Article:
Skyscraper‘s knowing sense of transparency about its own corniness turns it into exactly the right kind of summer outing, a tight 93 minutes of consistently well-executed overstimulation that takes itself seriously enough to avoid total self parody while also going out of its way to avoid insulting its audience’s intelligence. This ends up having the curious effect of diminishing a lot of the film’s shortcomings as it’s playing out, at least to a point. Some of the aggressive editorial choices suggest a longer movie culled down to raw materials, and while the film’s brute efficiency is refreshing in terms of pacing, it also means that any characters outside of the film’s central quintet are shorted on their screen time. Byron Mann shows up just to glower as an instinctive detective, and the villains are largely cutouts of cutouts through no fault of the performers. Yet every time these aspects of the film begin to float to the surface, Johnson narrowly avoids falling out of another window, and the film begins sprinting forward anew.

If the filmmaking isn’t always as structurally sound as the titular building, which spends a lot of the film’s runtime on fire without ever collapsing, Skyscraper at least has the benefit of looking every bit like the multi-million dollar endeavor it is. Cinematographer Robert Elswit captures a handful of genuinely alarming, palm-sweating perspectives throughout the film. Every time Johnson is in, on, or near the edges of the building, Elswit frames him as a small being in massive expanses, dwarfing even the muscular Johnson in so many frames. It’s a film custom-made to induce severe vertigo in audiences, particularly on bigger screens, and Thurber makes a meal out of these scenes. Some of the hand-to-hand action isn’t quite so visually confident (the film is immersed in the modern plague of quick-cutting fistfights muddying the action), but when the film goes big, it consistently delivers. That’s true of the film at large, which answers the question of what a feature-length movie built around the aesthetic of Tom Cruise’s Burj Khalifa gambit from Mission: Impossible Ghost Protocol would look like, and it’s particularly true of a climactic hall-of-mirrors sequence that hits the perfect sweet spot between fun and distractingly implausible.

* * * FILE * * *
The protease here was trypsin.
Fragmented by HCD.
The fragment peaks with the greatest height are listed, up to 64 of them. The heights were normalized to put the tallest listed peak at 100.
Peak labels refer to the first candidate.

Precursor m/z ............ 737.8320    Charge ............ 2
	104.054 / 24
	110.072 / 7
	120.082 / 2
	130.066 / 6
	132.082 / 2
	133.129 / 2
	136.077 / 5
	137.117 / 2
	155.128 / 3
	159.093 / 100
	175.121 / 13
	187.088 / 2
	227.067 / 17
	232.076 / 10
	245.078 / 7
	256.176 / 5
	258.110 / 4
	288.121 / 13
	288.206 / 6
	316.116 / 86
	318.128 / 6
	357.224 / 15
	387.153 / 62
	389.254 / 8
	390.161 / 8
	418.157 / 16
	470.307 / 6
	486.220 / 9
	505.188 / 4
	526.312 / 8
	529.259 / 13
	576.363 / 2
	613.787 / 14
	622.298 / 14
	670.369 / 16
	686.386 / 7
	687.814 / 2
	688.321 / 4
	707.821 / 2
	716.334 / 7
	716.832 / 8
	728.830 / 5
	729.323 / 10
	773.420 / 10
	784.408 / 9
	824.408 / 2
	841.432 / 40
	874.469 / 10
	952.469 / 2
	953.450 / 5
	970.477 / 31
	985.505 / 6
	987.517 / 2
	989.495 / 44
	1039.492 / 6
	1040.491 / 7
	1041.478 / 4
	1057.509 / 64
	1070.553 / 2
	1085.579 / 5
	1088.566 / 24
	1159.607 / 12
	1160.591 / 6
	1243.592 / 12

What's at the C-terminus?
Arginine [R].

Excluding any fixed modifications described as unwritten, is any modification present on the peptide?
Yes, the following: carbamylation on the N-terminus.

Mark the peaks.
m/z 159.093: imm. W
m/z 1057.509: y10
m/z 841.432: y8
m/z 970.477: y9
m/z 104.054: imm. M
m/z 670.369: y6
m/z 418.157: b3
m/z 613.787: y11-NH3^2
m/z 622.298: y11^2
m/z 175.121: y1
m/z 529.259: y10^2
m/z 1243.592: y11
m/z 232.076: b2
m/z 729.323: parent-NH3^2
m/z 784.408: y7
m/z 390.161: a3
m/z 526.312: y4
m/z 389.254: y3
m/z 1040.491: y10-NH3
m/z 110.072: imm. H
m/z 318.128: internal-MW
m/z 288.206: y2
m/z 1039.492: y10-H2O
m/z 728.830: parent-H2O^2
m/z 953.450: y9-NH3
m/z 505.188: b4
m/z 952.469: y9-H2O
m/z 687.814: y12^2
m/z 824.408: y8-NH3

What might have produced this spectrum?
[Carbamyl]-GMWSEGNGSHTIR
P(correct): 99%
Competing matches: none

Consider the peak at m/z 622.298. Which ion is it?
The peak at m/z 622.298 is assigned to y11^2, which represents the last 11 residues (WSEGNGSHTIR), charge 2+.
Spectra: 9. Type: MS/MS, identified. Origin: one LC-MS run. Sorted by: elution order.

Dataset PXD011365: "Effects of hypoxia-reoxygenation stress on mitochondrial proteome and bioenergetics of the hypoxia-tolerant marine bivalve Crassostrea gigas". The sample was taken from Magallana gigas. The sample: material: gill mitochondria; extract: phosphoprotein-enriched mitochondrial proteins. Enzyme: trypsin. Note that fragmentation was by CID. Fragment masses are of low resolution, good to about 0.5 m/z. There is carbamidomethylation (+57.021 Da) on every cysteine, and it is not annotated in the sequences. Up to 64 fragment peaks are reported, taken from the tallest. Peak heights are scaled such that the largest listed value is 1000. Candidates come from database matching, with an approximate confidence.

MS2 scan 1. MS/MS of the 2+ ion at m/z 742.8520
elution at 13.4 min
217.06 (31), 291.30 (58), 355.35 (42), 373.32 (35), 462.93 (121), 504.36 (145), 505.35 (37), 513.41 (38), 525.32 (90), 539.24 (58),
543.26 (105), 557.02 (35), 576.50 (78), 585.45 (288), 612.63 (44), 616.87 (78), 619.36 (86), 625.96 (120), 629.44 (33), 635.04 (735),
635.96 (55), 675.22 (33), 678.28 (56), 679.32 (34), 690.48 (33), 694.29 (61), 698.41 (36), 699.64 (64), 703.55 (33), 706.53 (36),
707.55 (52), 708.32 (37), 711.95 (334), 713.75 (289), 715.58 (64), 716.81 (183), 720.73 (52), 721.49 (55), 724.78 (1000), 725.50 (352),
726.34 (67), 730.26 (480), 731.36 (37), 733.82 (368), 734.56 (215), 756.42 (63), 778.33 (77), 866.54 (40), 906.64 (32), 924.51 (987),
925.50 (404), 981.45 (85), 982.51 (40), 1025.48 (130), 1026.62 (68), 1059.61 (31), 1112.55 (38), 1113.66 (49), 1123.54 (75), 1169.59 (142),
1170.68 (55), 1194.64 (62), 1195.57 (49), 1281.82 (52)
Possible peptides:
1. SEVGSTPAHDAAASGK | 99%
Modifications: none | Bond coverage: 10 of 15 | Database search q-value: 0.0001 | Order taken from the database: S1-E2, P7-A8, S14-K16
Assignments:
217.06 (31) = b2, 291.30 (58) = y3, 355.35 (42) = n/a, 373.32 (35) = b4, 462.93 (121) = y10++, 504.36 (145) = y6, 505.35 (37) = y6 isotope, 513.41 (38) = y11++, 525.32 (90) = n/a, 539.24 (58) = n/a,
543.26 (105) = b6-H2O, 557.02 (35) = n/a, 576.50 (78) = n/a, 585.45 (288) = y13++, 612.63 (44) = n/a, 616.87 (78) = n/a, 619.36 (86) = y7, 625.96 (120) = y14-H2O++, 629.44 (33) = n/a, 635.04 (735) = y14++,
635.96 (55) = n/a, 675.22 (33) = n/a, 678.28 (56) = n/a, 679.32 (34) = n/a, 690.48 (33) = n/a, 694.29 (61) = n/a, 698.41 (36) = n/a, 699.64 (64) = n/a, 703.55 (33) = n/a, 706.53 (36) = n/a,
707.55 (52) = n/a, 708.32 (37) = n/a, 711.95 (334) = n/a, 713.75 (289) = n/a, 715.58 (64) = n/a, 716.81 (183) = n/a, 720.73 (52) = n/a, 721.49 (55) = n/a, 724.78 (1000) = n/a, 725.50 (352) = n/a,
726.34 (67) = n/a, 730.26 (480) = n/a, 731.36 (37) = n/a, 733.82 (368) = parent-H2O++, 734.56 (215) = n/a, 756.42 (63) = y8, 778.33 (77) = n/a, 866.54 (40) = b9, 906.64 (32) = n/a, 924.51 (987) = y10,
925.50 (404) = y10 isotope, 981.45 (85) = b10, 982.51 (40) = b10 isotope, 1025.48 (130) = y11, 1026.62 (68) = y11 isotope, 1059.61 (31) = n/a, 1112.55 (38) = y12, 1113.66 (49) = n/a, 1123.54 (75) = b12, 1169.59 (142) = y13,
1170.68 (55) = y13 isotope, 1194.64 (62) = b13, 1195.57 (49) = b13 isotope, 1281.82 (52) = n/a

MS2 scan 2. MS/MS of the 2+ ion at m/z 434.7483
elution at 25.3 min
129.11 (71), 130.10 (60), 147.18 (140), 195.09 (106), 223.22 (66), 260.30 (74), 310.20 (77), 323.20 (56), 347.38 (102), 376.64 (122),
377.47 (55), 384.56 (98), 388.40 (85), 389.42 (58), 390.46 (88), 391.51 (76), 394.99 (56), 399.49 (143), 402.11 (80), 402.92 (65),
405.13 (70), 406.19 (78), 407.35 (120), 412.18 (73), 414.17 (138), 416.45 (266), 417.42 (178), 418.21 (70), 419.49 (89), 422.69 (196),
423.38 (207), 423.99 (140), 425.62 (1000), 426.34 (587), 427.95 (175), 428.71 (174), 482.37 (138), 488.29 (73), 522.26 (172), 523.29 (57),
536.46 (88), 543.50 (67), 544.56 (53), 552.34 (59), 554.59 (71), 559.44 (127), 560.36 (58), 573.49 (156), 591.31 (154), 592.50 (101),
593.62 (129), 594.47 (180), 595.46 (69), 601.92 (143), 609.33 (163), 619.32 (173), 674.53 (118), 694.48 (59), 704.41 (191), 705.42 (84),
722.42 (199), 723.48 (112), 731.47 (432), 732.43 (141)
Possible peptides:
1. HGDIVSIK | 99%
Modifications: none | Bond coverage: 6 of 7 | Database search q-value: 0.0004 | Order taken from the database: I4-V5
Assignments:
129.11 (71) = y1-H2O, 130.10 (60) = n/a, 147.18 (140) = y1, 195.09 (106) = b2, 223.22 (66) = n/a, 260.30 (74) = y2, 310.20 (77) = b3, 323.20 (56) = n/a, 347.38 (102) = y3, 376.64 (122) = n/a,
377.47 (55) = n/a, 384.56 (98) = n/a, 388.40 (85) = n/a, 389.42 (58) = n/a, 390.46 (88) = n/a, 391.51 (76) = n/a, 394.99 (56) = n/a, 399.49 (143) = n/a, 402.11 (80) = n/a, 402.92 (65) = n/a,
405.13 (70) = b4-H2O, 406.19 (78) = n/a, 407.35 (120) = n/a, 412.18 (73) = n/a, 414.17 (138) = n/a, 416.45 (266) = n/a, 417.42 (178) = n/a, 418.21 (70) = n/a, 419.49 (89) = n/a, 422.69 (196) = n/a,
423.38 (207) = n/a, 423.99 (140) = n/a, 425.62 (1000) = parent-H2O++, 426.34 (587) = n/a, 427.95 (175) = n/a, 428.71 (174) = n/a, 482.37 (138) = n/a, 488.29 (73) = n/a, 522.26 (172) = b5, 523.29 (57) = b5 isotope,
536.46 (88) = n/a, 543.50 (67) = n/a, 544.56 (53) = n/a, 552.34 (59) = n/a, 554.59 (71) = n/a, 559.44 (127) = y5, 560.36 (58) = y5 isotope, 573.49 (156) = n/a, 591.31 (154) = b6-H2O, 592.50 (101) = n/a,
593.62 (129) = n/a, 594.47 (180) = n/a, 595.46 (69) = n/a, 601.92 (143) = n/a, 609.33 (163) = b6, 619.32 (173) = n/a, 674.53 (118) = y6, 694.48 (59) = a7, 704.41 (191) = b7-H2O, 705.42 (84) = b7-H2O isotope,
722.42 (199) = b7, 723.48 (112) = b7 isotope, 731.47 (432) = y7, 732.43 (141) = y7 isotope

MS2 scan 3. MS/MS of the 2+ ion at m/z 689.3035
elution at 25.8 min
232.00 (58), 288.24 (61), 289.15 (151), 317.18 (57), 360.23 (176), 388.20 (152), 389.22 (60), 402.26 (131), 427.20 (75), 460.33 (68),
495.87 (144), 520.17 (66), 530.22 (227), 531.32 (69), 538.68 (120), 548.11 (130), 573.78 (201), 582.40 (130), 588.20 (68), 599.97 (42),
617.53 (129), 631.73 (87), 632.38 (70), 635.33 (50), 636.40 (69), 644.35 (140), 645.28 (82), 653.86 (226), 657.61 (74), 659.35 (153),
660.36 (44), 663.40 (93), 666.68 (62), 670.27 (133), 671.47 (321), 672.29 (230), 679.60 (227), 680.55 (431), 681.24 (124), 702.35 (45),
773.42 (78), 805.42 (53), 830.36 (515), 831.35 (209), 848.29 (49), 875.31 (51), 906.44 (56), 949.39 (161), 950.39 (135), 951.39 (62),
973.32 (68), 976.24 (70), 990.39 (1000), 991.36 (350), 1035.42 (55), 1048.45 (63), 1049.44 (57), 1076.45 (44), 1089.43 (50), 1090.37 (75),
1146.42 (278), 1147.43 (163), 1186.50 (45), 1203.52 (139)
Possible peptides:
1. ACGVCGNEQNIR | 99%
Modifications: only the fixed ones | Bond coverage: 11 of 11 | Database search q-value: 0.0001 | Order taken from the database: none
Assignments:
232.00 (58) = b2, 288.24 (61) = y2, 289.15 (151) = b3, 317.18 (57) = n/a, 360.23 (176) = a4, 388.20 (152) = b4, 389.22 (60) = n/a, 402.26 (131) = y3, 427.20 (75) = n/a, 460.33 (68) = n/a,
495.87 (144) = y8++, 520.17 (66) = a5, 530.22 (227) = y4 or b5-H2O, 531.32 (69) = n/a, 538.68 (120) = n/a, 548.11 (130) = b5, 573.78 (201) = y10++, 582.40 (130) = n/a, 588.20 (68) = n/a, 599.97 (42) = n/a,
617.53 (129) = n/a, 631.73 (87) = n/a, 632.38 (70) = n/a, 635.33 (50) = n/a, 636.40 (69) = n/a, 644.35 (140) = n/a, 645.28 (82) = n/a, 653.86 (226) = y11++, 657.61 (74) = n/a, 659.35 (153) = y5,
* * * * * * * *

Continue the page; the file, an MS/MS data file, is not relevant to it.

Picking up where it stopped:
Skyscraper carries itself with more than a bit of a wink, and it’s to the film’s benefit. Johnson’s soulful but rugged approach to the action leading man works much better here than it did in the equally ridiculous but far grimmer Rampage, and Campbell meets him as a sharp ex-military surgeon who’s always a step ahead of everyone else with a quarter of the information. That wink is welcome here, though, because Skyscraper‘s aims are simple, and in keeping them there, it frequently manages to exceed them. Did you want an over-the-top summer action movie? This one even has a little style to spare. Do you like when your action movies are both serious and a little playful? Look no further. Did you want Dwayne Johnson to fight some terrorists in a burning building? He goes after one of them with a goddamn sword.